Assyrian art

Assyrian art.

An Assyrian artistic style distinct from that of Babylonian art (see Sumerian and Babylonian artSumerian and Babylonian art,
works of art and architecture created by the Sumerian and Babylonian peoples of ancient Mesopotamia, civilizations which had an artistic tradition of remarkable antiquity, variety, and richness.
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), which was the dominant contemporary art in Mesopotamia, began to emerge c.1500 B.C. and lasted until the fall of NinevehNineveh
, ancient city, capital of the Assyrian Empire, on the Tigris River opposite the site of modern Mosul, Iraq. A shaft dug at Nineveh has yielded a pottery sequence that can be equated with the earliest cultural development in N Mesopotamia.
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 in 612 B.C. The characteristic Assyrian art form was the polychrome carved stone relief that decorated imperial monuments. The precisely delineated reliefs concern royal affairs, chiefly hunting and war making. Predominance is given to animal forms, particularly horses and lions, which are magnificently represented in great detail. Human figures are comparatively rigid and static but are also minutely detailed, as in triumphal scenes of sieges, battles, and individual combat. Among the best known of Assyrian reliefs are the lion-hunt alabaster carvings showing Assurnasirpal II (9th cent. B.C.) and Assurbanipal (7th cent. B.C.), both of which are in the British Museum. Guardian animals, usually lions and winged beasts with bearded human heads, were sculpted partially in the round for fortified royal gateways, an architectural form common throughout Asia Minor. At Nimrud carved ivories and bronze bowls were found that are decorated in the Assyrian style but were produced by Phoenician and Aramaean artisans. Exquisite examples of Assyrian relief carving may be seen at the British and Metropolitan museums.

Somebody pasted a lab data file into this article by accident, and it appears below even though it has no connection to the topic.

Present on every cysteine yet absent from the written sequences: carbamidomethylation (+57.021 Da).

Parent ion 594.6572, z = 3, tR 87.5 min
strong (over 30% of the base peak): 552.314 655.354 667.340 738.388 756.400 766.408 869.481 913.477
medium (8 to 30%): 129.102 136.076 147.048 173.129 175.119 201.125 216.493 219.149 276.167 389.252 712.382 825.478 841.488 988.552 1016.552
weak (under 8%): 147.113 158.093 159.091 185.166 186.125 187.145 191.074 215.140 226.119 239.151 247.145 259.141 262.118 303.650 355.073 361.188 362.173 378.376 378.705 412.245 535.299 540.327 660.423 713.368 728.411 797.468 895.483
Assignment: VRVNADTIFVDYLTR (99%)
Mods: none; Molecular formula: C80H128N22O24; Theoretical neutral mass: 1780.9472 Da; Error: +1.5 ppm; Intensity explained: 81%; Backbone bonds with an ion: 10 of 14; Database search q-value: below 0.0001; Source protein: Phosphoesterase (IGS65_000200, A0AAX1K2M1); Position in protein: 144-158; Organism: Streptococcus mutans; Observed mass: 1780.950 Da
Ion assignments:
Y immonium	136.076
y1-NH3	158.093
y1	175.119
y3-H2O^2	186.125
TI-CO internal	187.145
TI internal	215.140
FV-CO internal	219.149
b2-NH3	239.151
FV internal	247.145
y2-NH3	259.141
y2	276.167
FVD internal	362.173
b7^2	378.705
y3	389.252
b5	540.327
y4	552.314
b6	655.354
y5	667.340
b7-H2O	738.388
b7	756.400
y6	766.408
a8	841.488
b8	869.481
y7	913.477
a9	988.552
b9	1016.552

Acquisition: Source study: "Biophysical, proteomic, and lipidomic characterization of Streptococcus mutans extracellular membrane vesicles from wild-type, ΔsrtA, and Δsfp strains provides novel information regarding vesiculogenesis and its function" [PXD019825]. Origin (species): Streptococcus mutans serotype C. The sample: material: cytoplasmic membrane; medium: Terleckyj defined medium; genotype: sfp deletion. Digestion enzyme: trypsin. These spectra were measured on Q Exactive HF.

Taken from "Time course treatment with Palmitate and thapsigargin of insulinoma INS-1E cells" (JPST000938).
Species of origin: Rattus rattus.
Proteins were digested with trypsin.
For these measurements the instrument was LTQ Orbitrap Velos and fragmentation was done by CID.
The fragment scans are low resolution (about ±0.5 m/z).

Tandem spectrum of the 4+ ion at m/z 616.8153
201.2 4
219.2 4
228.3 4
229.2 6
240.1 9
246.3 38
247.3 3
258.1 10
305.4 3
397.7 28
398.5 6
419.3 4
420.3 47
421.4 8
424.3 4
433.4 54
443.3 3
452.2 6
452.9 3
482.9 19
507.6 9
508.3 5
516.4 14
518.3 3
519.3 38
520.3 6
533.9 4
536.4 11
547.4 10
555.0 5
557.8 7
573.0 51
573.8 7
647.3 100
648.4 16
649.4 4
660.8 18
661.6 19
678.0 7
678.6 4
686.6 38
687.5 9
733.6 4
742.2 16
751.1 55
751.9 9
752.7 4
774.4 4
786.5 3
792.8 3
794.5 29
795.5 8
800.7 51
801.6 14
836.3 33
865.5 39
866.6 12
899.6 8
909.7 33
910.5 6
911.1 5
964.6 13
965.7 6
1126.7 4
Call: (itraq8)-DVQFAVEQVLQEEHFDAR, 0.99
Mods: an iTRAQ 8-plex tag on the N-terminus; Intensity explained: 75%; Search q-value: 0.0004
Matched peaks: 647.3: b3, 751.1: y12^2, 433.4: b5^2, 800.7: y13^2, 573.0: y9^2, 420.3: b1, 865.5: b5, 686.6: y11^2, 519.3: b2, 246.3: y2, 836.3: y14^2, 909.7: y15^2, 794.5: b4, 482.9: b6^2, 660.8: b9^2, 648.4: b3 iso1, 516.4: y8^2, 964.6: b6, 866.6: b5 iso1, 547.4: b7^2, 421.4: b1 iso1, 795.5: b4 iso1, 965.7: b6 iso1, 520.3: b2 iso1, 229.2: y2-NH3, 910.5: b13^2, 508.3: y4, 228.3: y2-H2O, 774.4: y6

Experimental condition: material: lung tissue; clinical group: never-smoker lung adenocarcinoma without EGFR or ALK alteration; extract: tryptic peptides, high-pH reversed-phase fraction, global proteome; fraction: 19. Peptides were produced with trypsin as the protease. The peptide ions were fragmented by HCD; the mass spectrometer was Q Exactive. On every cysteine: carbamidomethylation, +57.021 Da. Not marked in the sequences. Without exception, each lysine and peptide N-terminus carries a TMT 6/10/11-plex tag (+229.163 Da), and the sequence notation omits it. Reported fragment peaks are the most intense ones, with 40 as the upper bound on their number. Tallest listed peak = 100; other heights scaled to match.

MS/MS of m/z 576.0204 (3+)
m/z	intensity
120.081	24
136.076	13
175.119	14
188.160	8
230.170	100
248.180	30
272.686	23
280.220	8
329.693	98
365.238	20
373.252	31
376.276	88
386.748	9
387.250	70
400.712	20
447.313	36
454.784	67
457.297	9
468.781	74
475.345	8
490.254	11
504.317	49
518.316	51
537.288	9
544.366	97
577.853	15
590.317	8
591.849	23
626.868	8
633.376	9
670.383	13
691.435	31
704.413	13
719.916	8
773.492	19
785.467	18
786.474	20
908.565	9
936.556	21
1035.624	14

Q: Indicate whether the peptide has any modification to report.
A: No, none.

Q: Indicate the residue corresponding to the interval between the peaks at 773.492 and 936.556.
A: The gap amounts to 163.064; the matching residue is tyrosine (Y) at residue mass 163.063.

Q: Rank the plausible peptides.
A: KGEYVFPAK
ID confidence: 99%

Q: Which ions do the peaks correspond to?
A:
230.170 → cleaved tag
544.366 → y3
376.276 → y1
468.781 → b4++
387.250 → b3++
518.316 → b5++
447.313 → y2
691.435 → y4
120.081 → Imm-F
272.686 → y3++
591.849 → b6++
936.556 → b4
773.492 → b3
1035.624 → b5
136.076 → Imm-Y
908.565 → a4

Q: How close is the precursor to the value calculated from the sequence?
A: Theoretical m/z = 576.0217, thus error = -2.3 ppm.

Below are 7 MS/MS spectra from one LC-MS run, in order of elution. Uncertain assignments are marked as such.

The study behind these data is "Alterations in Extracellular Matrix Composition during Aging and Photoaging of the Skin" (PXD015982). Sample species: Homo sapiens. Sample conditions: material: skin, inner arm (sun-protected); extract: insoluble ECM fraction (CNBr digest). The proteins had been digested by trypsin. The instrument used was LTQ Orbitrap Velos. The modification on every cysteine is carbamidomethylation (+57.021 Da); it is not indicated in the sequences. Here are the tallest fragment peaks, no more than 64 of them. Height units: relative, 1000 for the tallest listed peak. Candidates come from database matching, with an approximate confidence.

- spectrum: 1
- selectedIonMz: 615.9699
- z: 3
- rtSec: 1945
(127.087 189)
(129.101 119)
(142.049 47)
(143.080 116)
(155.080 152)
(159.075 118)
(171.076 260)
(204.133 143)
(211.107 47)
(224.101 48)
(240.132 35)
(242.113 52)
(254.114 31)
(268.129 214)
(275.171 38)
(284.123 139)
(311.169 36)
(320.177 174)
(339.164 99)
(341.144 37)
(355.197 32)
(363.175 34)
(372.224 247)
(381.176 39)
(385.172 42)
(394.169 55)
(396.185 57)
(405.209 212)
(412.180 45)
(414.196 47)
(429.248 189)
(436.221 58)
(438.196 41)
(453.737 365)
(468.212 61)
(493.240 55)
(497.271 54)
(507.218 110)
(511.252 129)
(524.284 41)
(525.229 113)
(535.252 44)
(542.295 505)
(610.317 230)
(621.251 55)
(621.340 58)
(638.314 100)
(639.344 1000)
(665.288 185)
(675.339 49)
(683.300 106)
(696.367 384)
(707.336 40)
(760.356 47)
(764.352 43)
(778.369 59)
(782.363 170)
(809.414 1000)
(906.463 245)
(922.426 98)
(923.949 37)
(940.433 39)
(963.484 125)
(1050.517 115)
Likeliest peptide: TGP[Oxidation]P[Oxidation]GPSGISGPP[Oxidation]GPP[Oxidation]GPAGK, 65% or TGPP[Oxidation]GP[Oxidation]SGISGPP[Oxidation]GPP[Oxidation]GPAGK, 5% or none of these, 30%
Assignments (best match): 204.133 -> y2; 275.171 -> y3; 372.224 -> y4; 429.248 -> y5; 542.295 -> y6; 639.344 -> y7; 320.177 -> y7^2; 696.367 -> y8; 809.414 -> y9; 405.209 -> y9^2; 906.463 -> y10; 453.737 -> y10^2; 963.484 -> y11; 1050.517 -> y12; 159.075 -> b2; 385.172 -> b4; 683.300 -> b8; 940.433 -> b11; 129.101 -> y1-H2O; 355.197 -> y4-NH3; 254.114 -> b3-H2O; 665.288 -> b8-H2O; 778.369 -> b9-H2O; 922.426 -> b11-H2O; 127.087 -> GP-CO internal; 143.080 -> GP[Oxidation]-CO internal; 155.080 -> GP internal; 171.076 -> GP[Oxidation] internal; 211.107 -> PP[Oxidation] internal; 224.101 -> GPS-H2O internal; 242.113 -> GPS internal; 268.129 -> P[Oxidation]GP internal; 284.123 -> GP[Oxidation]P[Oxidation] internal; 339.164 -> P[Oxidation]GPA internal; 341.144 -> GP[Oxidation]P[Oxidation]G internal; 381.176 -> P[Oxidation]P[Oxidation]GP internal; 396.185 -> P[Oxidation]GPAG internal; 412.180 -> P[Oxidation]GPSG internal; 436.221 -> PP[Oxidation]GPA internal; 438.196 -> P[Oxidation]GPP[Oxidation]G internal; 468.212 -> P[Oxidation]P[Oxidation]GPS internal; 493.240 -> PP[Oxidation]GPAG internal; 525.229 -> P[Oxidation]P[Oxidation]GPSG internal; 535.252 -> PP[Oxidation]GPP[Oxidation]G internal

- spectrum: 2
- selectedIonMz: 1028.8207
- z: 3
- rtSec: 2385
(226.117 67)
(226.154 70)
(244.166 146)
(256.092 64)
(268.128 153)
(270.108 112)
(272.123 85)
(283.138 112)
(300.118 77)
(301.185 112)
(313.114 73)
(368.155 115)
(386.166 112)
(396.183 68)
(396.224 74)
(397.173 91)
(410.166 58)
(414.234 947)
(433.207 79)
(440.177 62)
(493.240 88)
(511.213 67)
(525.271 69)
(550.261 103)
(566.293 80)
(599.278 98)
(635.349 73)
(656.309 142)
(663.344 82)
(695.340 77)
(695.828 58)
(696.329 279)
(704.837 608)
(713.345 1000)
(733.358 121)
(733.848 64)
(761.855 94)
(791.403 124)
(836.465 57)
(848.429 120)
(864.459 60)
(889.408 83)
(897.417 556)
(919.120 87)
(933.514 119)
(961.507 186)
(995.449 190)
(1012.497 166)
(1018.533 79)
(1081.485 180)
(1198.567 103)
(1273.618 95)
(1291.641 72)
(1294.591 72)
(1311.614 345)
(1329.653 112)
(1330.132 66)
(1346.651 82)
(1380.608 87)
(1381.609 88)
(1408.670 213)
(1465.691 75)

See R. D. Barnett, Assyrian Palace Reliefs (1960); A. Parrot, The Arts of Assyria (1961); T. A. Madhloom, The Chronology of Neo-Assyrian Art (1970); H. A. Groenewegen-Frankfort, Arrest and Movement (1987).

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Feldman points out that these two objects were made at the time Assyria emerged as an independent state, and that they are examples of a new Assyrian art identity.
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The site includes stone reliefs, winged bulls and other monumental Assyrian art.
The architecture and sculpture were heavily influenced by Assyrian art. The treatment of beards and hair, as well as the honorific placement of a ruler under a parasol, are Assyrian influenced.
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The unparalleled phrase is best explained as an adaptation and subversion of a motif from Assyrian art, in which the god Ashur is portrayed as suspended in the air, flying ahead of the swiftly moving Assyrian army.
Ideology and Propaganda in Assyrian Art. In Power and Propaganda, ed.
The palace of Ashurnasirpal II at Calah: Julian Reade, "Ideology and Propaganda in Assyrian Art," in Power and Propaganda: A Symposium on Ancient Empires, ed.
Ritual connotations underlay the meaning of Assyrian art. He also sees a "horror-comic" category in ceremonial hunts, especially in regard to enemies.
In addition, Bahrani's acknowledgement of the extremely self-conscious and self-referential nature of royal Assyrian art sets the stage for more sophisticated analyses.